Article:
I rise to lend my support for the Industrial Chemicals Environmental Management (Register) Bill 2020 and related bills.

These bills would establish a national framework to manage the handling, use and disposal of industrial chemicals, which have the potential to cause serious health and environmental harms if mismanaged.

Currently, there is no mechanism to implement health and safety recommendations made by the Australian Industrial Chemicals Introduction Scheme to manage such risks, and that’s a huge risk in itself.

This bill will ensure that industrial chemicals are appropriately and uniformly classified based on risk and that this classification is based in evidence and the expert advice of an advisory committee on environmental management of industrial chemicals.

Importantly, this bill also creates a mechanism for states and territories to jointly implement recommendations relating to the appropriate management of industrial chemicals to ensure national consistency.

This bill has relevance to my electorate of Indi where poor regulation and management of PFAS, also known as a ‘forever chemical’, has directly impacted residents in East Wodonga.

PFAS is a man-made persistent organic substance, meaning it does not break down easily and, therefore, accumulates over time and remains in our environment and in us.

There are thousands of such chemicals. Wodonga is one of a number of regional cities across Australia currently tackling issues related to PFAS contamination in the environment.

The Bandiana Military Area near Wodonga, like many military bases across Australia, previously used a firefighting foam that contained the chemical PFAS. Although it’s no longer used and has not been used at Bandiana for around 10 years, PFAS can still be detected in the surface water and groundwater at the base and has leaked from the military base into the surrounding environment.

A number of Wodonga residents are part of an Australia-wide class action that is seeking damages to compensate for impacted properties, land values and livelihoods. Similar claims in Katherine in the Northern Territory have resulted in a significant settlement for residents, amounting to $212.5 million.

The Department of Defence conducted a series of investigations into PFAS exposure at Bandiana and in the community, concluding ‘low and acceptable’ levels of exposure.

However, ‘potentially unacceptable risks’ were identified from activities that are not currently occurring in the area surrounding Bandiana, but could in the future, such as the use of groundwater for stock watering or growing local vegetables and eggs, as many people across my electorate already do.

My constituents and all Australians should be able to do these things with confidence, without wondering whether they’re putting their lives and the lives of their families in danger.

Although the links between forever chemicals and serious health risks are not officially recognised by the government, the Department of Defence recognised in its investigation that ‘important health effects for individuals exposed to PFAS cannot be ruled out based on current evidence’, and exposure to these chemicals should, therefore, be minimised.

With these types of findings in official government reports, I can empathise with community concern about the extent of the health risks PFAS might pose.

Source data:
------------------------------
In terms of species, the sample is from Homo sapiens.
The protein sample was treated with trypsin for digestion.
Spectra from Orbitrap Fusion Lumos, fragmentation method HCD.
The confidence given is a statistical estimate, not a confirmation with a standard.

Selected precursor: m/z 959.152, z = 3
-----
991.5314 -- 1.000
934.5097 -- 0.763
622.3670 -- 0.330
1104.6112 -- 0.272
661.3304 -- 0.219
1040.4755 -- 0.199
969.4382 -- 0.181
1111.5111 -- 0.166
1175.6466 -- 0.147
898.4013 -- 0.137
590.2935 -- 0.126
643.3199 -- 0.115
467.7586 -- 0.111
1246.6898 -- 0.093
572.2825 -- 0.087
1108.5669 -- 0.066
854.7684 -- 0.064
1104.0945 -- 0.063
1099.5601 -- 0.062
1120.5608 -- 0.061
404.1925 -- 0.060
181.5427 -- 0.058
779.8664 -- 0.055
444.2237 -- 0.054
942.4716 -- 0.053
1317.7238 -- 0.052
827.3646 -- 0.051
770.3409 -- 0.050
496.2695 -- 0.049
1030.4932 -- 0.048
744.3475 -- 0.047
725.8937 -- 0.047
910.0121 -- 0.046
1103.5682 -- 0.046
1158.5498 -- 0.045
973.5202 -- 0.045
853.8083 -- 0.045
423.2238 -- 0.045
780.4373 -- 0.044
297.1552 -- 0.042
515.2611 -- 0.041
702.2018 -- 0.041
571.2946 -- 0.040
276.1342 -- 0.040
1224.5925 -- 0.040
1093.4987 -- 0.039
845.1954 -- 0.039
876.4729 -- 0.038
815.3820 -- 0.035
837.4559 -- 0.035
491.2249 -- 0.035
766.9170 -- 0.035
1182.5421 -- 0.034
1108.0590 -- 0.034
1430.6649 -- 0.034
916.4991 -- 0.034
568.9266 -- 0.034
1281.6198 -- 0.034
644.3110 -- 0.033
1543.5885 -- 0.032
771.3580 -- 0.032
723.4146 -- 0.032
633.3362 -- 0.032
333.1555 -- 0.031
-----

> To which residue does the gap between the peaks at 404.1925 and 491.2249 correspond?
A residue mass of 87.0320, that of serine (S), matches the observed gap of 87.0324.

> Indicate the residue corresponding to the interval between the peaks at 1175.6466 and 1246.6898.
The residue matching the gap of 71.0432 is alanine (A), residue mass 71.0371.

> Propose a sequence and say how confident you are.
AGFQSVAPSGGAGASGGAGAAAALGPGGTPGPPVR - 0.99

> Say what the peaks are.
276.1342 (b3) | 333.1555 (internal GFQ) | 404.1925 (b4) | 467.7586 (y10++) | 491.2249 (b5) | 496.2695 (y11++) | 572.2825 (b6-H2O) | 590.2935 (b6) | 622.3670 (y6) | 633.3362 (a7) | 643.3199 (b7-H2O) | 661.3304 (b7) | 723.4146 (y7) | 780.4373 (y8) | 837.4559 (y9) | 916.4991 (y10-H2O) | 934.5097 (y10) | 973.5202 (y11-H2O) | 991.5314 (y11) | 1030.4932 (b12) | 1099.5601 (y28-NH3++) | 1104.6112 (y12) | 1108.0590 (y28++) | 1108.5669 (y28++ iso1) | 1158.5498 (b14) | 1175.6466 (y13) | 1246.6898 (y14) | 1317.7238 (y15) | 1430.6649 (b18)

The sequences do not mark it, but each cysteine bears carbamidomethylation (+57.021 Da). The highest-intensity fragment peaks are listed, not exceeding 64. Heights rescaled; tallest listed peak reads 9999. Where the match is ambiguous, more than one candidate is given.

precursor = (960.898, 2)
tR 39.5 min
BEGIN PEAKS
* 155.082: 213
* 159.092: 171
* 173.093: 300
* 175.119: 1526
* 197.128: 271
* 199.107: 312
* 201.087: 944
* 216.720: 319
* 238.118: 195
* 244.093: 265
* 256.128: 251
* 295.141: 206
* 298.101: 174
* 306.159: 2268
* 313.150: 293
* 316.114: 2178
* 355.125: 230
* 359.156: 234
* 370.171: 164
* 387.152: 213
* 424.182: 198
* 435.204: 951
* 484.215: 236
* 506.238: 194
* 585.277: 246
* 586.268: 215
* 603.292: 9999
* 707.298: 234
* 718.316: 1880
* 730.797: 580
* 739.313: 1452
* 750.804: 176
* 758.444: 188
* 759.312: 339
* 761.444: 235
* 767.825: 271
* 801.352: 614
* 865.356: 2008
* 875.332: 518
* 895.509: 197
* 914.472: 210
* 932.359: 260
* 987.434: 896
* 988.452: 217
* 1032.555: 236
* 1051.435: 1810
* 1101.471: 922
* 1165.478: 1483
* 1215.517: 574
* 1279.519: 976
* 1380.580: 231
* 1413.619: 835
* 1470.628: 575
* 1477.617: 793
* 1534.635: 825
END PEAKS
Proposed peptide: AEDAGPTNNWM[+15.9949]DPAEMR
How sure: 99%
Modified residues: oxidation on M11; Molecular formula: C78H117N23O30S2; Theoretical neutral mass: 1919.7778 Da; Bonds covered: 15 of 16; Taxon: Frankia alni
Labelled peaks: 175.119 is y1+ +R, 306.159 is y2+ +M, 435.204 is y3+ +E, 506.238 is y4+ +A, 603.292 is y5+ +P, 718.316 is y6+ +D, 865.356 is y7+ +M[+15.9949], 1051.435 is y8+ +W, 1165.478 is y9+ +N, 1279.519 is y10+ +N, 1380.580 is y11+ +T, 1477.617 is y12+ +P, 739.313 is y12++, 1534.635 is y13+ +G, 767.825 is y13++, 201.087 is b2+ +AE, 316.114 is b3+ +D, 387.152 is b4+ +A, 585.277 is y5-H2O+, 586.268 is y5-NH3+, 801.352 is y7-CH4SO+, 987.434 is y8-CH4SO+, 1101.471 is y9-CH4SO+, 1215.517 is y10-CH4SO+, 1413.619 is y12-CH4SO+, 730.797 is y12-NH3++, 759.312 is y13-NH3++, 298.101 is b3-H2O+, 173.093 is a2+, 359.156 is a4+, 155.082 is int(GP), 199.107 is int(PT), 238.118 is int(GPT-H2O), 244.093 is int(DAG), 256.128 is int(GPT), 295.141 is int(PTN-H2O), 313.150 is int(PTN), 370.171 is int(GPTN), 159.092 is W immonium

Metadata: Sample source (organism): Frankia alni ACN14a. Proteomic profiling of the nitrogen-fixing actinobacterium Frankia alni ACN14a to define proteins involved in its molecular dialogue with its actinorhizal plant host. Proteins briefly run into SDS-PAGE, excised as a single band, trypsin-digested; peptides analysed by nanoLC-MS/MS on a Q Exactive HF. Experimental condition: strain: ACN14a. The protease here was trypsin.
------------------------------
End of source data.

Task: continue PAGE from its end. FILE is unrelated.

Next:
Nicole Beach, whose family home borders Jack in the Box Creek where water samples have exceeded PFAS freshwater guidelines, is understandably concerned about any possible connection between Bandiana and extremely high rates of cancer and autoimmune disease in her family. And there are many more concerning stories like this. More research is needed, and PFAS is, of course, only one of numerous industrial chemicals that pose potential risks to human health.

North East Water continues to monitor PFAS levels in drinking water for Wodonga, Wangaratta, Yarrawonga and Wahgunyah, thankfully, having found no alarming levels to date. This bill will not solve overnight the problems and concerns that communities like Wodonga are experiencing, but it is a step towards ensuring that it doesn’t happen again.

Australian communities deserve to be protected from the hazards associated with the use of chemicals of an industrial nature. Australian communities should have confidence that the government is doing its best to protect them from the hazards associated with the use of industrial chemicals, and this bill takes us a step in the right direction.

Regulating industrial chemicals is currently the responsibility of states and territories. PFAS is regulated differently in Victoria, where my electorate of Indi is, than in Queensland or Western Australia.

Under this bill, states and territories would continue to hold regulatory responsibility but would be coordinated by national standards to ensure dangerous chemicals are managed consistently, proactively and more effectively across the country than has been the case in the past.

It’s also important to note that just this month the New South Wales Liberal government banned the use of PFAS firefighting foam except in catastrophic circumstances. Firefighting foam is the main source of PFAS contamination in New South Wales, so the phase-out will contribute greatly to the reduction of this toxic contaminant in the New South Wales environment.

It’s a commendable reform by the New South Wales government and a sign that it’s possible to remove these toxins from products that we need for daily life. I support this bill and hope it will improve the successful management of industrial chemicals to protect the health of Australians and to protect our precious environment.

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